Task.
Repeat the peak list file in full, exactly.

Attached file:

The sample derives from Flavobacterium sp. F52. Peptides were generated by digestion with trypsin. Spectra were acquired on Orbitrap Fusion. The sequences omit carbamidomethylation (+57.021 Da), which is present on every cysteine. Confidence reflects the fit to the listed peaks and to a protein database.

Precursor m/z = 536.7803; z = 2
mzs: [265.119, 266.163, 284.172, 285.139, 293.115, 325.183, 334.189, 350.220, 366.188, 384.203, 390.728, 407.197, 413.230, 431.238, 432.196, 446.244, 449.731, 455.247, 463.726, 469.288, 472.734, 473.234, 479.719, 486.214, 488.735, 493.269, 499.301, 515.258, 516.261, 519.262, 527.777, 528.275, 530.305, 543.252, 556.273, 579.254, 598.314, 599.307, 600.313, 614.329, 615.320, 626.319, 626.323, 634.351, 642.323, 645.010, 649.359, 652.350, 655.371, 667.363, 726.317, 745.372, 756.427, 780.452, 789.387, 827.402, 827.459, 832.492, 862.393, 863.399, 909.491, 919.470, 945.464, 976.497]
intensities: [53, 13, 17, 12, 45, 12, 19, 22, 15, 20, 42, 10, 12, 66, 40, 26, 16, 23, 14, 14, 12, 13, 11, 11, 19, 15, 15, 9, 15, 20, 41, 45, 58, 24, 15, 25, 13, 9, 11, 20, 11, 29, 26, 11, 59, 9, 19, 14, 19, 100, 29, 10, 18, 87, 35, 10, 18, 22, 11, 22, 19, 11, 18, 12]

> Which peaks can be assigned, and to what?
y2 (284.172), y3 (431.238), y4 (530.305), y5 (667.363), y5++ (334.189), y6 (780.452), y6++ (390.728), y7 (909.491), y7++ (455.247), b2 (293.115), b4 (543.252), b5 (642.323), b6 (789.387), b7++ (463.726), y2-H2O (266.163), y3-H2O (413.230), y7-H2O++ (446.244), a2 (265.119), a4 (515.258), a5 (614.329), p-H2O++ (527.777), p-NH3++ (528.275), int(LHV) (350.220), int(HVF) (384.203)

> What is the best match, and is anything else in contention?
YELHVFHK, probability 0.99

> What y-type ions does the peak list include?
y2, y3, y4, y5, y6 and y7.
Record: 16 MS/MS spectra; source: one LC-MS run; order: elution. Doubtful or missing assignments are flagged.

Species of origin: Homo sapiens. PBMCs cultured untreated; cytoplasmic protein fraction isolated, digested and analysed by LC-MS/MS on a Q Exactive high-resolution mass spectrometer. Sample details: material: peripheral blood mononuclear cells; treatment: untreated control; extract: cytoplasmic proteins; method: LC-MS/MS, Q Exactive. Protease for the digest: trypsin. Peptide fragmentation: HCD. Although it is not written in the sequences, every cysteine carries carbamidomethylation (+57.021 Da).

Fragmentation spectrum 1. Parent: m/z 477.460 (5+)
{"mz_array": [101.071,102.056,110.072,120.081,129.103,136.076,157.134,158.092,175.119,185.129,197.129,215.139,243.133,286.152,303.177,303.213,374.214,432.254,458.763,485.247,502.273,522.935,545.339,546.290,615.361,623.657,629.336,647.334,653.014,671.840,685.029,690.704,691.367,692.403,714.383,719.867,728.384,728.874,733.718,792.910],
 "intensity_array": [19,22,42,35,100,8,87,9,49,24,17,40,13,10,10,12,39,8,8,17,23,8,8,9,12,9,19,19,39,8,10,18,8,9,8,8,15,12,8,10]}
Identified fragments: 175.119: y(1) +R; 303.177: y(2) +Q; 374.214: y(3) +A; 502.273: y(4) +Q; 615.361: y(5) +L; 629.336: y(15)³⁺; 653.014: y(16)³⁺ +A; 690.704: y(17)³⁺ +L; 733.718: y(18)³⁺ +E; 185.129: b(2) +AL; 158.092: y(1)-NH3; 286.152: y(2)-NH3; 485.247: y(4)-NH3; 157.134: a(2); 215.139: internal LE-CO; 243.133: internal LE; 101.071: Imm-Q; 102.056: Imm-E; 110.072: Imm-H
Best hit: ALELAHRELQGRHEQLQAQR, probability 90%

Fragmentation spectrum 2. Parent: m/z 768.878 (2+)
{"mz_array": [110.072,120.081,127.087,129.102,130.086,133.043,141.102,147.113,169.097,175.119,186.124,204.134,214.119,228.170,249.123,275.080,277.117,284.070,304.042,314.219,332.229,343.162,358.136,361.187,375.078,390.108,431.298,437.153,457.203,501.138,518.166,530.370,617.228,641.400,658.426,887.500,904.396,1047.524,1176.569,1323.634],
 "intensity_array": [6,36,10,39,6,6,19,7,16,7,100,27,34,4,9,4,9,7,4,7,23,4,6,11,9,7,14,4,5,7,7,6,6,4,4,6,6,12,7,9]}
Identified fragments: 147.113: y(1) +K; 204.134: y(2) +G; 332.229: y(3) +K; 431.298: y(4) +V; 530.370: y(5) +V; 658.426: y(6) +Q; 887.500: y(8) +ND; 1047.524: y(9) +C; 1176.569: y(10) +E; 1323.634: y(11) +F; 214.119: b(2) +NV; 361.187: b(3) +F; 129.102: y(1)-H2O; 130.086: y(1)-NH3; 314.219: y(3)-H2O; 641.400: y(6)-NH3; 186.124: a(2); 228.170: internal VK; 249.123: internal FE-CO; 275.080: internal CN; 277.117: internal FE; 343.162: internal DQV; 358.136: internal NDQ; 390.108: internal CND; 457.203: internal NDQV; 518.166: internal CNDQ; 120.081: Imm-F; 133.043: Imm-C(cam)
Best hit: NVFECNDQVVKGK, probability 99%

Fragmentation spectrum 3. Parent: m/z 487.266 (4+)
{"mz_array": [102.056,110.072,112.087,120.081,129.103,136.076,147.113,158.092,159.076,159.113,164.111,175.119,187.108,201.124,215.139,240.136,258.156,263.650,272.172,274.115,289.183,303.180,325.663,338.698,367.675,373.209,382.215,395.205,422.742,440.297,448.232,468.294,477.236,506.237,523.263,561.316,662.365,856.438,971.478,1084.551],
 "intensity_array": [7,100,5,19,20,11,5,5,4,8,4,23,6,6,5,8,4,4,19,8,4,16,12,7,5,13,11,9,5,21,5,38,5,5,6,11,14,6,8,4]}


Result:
The sample derives from Flavobacterium sp. F52. Peptides were generated by digestion with trypsin. Spectra were acquired on Orbitrap Fusion. The sequences omit carbamidomethylation (+57.021 Da), which is present on every cysteine. Confidence reflects the fit to the listed peaks and to a protein database.

Precursor m/z = 536.7803; z = 2
mzs: [265.119, 266.163, 284.172, 285.139, 293.115, 325.183, 334.189, 350.220, 366.188, 384.203, 390.728, 407.197, 413.230, 431.238, 432.196, 446.244, 449.731, 455.247, 463.726, 469.288, 472.734, 473.234, 479.719, 486.214, 488.735, 493.269, 499.301, 515.258, 516.261, 519.262, 527.777, 528.275, 530.305, 543.252, 556.273, 579.254, 598.314, 599.307, 600.313, 614.329, 615.320, 626.319, 626.323, 634.351, 642.323, 645.010, 649.359, 652.350, 655.371, 667.363, 726.317, 745.372, 756.427, 780.452, 789.387, 827.402, 827.459, 832.492, 862.393, 863.399, 909.491, 919.470, 945.464, 976.497]
intensities: [53, 13, 17, 12, 45, 12, 19, 22, 15, 20, 42, 10, 12, 66, 40, 26, 16, 23, 14, 14, 12, 13, 11, 11, 19, 15, 15, 9, 15, 20, 41, 45, 58, 24, 15, 25, 13, 9, 11, 20, 11, 29, 26, 11, 59, 9, 19, 14, 19, 100, 29, 10, 18, 87, 35, 10, 18, 22, 11, 22, 19, 11, 18, 12]

> Which peaks can be assigned, and to what?
y2 (284.172), y3 (431.238), y4 (530.305), y5 (667.363), y5++ (334.189), y6 (780.452), y6++ (390.728), y7 (909.491), y7++ (455.247), b2 (293.115), b4 (543.252), b5 (642.323), b6 (789.387), b7++ (463.726), y2-H2O (266.163), y3-H2O (413.230), y7-H2O++ (446.244), a2 (265.119), a4 (515.258), a5 (614.329), p-H2O++ (527.777), p-NH3++ (528.275), int(LHV) (350.220), int(HVF) (384.203)

> What is the best match, and is anything else in contention?
YELHVFHK, probability 0.99

> What y-type ions does the peak list include?
y2, y3, y4, y5, y6 and y7.
Record: 16 MS/MS spectra; source: one LC-MS run; order: elution. Doubtful or missing assignments are flagged.

Species of origin: Homo sapiens. PBMCs cultured untreated; cytoplasmic protein fraction isolated, digested and analysed by LC-MS/MS on a Q Exactive high-resolution mass spectrometer. Sample details: material: peripheral blood mononuclear cells; treatment: untreated control; extract: cytoplasmic proteins; method: LC-MS/MS, Q Exactive. Protease for the digest: trypsin. Peptide fragmentation: HCD. Although it is not written in the sequences, every cysteine carries carbamidomethylation (+57.021 Da).

Fragmentation spectrum 1. Parent: m/z 477.460 (5+)
{"mz_array": [101.071,102.056,110.072,120.081,129.103,136.076,157.134,158.092,175.119,185.129,197.129,215.139,243.133,286.152,303.177,303.213,374.214,432.254,458.763,485.247,502.273,522.935,545.339,546.290,615.361,623.657,629.336,647.334,653.014,671.840,685.029,690.704,691.367,692.403,714.383,719.867,728.384,728.874,733.718,792.910],
 "intensity_array": [19,22,42,35,100,8,87,9,49,24,17,40,13,10,10,12,39,8,8,17,23,8,8,9,12,9,19,19,39,8,10,18,8,9,8,8,15,12,8,10]}
Identified fragments: 175.119: y(1) +R; 303.177: y(2) +Q; 374.214: y(3) +A; 502.273: y(4) +Q; 615.361: y(5) +L; 629.336: y(15)³⁺; 653.014: y(16)³⁺ +A; 690.704: y(17)³⁺ +L; 733.718: y(18)³⁺ +E; 185.129: b(2) +AL; 158.092: y(1)-NH3; 286.152: y(2)-NH3; 485.247: y(4)-NH3; 157.134: a(2); 215.139: internal LE-CO; 243.133: internal LE; 101.071: Imm-Q; 102.056: Imm-E; 110.072: Imm-H
Best hit: ALELAHRELQGRHEQLQAQR, probability 90%

Fragmentation spectrum 2. Parent: m/z 768.878 (2+)
{"mz_array": [110.072,120.081,127.087,129.102,130.086,133.043,141.102,147.113,169.097,175.119,186.124,204.134,214.119,228.170,249.123,275.080,277.117,284.070,304.042,314.219,332.229,343.162,358.136,361.187,375.078,390.108,431.298,437.153,457.203,501.138,518.166,530.370,617.228,641.400,658.426,887.500,904.396,1047.524,1176.569,1323.634],
 "intensity_array": [6,36,10,39,6,6,19,7,16,7,100,27,34,4,9,4,9,7,4,7,23,4,6,11,9,7,14,4,5,7,7,6,6,4,4,6,6,12,7,9]}
Identified fragments: 147.113: y(1) +K; 204.134: y(2) +G; 332.229: y(3) +K; 431.298: y(4) +V; 530.370: y(5) +V; 658.426: y(6) +Q; 887.500: y(8) +ND; 1047.524: y(9) +C; 1176.569: y(10) +E; 1323.634: y(11) +F; 214.119: b(2) +NV; 361.187: b(3) +F; 129.102: y(1)-H2O; 130.086: y(1)-NH3; 314.219: y(3)-H2O; 641.400: y(6)-NH3; 186.124: a(2); 228.170: internal VK; 249.123: internal FE-CO; 275.080: internal CN; 277.117: internal FE; 343.162: internal DQV; 358.136: internal NDQ; 390.108: internal CND; 457.203: internal NDQV; 518.166: internal CNDQ; 120.081: Imm-F; 133.043: Imm-C(cam)
Best hit: NVFECNDQVVKGK, probability 99%

Fragmentation spectrum 3. Parent: m/z 487.266 (4+)
{"mz_array": [102.056,110.072,112.087,120.081,129.103,136.076,147.113,158.092,159.076,159.113,164.111,175.119,187.108,201.124,215.139,240.136,258.156,263.650,272.172,274.115,289.183,303.180,325.663,338.698,367.675,373.209,382.215,395.205,422.742,440.297,448.232,468.294,477.236,506.237,523.263,561.316,662.365,856.438,971.478,1084.551],
 "intensity_array": [7,100,5,19,20,11,5,5,4,8,4,23,6,6,5,8,4,4,19,8,4,16,12,7,5,13,11,9,5,21,5,38,5,5,6,11,14,6,8,4]}